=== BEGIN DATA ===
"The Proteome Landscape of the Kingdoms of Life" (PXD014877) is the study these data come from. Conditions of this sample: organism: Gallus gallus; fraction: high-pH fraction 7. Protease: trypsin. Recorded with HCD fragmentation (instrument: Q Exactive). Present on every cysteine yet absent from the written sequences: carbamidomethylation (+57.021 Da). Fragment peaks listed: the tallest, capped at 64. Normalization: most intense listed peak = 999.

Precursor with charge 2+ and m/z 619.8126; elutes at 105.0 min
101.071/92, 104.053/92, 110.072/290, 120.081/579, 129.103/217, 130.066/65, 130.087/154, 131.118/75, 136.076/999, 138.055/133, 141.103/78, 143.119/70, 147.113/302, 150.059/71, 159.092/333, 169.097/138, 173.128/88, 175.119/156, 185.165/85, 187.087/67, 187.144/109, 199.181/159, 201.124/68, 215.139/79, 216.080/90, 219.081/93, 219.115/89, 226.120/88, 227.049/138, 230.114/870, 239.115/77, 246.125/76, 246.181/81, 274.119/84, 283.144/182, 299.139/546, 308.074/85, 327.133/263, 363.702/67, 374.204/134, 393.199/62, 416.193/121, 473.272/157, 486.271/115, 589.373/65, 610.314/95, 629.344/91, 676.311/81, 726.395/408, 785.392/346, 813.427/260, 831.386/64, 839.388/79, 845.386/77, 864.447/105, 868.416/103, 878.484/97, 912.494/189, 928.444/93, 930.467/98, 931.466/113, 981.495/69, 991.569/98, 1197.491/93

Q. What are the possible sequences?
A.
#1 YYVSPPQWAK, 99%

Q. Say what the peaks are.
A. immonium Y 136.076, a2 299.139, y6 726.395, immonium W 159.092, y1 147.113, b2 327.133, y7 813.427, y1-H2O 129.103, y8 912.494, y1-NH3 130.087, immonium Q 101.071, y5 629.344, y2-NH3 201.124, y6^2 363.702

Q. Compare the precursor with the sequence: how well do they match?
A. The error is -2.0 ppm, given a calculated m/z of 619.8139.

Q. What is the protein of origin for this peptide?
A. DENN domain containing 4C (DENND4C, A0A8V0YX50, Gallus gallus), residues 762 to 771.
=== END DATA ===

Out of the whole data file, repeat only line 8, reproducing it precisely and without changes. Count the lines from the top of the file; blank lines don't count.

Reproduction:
A. immonium Y 136.076, a2 299.139, y6 726.395, immonium W 159.092, y1 147.113, b2 327.133, y7 813.427, y1-H2O 129.103, y8 912.494, y1-NH3 130.087, immonium Q 101.071, y5 629.344, y2-NH3 201.124, y6^2 363.702